Taxi monopoly

Don't Drink and Ride


After Jonathon Schoenakase's friend was killed by a drunk driver, he decided to do something about the boozers on the road in his hometown of Quincy, Illinois. In 2008 he launched a service called Courtesy Rides, which offers lifts home to bar-goers and other revelers, free of charge.

It turned out that Quincy was well stocked with semi-responsible drunks, and "business" boomed. Schoenakase added another car to the service and eventually a bus, funding his efforts with donations.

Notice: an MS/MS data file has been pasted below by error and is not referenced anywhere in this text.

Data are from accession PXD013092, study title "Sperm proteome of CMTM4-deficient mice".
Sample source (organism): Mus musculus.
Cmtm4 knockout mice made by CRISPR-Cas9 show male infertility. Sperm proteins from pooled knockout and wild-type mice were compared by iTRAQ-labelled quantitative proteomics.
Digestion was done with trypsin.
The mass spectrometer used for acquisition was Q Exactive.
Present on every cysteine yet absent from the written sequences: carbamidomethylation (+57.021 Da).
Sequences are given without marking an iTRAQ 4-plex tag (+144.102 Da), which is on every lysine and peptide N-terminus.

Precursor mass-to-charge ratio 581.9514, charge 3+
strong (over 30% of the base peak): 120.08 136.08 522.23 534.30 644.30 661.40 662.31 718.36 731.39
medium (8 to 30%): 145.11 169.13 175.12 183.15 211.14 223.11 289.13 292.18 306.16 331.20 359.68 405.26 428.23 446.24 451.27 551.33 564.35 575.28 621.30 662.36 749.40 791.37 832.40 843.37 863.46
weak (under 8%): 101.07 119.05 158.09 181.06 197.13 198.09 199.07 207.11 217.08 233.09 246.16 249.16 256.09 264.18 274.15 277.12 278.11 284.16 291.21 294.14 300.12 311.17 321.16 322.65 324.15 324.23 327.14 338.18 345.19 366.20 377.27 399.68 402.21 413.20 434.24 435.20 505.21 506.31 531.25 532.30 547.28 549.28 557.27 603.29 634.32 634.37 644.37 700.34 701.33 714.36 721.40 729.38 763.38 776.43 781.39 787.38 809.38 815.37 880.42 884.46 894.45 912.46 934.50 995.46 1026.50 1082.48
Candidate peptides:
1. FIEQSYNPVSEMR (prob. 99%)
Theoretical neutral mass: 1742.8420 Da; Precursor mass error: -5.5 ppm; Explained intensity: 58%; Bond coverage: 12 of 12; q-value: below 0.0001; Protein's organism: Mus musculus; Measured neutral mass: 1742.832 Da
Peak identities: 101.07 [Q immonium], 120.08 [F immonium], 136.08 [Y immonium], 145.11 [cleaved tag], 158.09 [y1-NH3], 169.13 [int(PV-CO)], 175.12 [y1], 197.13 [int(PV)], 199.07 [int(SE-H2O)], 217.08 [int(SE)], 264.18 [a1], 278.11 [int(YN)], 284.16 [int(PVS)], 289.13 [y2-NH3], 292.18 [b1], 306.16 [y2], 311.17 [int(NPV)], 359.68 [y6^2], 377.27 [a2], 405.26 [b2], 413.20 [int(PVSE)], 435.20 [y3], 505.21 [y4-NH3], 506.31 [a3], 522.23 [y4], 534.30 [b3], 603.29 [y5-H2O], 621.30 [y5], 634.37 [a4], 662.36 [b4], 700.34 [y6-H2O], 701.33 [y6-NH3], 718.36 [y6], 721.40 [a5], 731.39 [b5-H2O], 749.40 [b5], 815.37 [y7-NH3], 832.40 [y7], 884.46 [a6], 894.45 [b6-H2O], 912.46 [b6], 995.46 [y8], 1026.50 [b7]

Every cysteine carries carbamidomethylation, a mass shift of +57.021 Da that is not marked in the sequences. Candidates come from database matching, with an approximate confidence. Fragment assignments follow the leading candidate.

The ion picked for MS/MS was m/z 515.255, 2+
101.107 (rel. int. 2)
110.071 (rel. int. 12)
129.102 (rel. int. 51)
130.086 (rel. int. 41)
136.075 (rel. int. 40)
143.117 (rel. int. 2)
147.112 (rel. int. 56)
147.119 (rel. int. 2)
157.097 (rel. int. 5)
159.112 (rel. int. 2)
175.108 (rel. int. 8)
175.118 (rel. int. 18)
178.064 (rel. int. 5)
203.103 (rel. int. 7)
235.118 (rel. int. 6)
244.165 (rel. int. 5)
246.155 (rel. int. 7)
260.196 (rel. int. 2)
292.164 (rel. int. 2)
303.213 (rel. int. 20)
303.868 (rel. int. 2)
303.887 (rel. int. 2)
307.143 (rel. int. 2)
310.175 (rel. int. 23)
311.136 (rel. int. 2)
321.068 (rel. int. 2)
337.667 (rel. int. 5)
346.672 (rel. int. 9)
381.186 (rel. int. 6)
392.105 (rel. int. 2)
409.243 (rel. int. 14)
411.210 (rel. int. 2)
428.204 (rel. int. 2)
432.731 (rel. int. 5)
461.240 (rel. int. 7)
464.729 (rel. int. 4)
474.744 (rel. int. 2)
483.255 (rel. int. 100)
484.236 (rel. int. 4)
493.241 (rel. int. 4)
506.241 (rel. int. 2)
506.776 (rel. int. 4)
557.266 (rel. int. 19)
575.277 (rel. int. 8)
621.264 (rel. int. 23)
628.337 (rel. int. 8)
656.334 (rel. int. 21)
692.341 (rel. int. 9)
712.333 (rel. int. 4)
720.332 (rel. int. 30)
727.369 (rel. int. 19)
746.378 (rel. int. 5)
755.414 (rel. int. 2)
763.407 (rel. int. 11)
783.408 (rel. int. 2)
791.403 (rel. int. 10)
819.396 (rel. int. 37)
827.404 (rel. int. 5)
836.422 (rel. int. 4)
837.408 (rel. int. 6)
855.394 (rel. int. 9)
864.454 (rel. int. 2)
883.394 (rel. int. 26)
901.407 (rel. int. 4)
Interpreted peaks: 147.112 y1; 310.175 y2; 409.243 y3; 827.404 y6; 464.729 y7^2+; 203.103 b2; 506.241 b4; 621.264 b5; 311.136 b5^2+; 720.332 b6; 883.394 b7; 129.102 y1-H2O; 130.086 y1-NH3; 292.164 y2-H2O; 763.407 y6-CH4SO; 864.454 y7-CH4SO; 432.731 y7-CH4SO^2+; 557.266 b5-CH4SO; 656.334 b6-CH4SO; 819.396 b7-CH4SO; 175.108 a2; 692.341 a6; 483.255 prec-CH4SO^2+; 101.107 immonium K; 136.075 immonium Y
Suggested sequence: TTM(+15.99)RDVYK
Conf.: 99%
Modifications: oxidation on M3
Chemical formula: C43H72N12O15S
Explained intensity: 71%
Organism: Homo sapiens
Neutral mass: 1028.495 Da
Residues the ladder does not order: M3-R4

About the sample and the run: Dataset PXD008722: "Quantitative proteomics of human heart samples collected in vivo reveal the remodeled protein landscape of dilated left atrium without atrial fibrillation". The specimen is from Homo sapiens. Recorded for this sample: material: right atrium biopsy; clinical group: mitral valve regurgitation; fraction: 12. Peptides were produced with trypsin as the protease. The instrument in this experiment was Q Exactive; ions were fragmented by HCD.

He was doing so well giving away free rides that the local taxi companies started to get nervous, despite the fact that Schoenakase caters to a very specific clientele. (Taxis in Quincy aren't allowed to operate after midnight, while bars close at 2 a.m. and clubs at 4 a.m.) The cab companies successfully lobbied the city to remove the words "for hire" from its taxi and limo rules, thus requiring Schoenakase to obtain a license, which the city's police chief refused to issue, citing an outstanding charge of leaving the scene of an accident which is set for trial in October. The Good Samaritan has since been arrested twice in sting operations inspired by complaints from "licensed operators."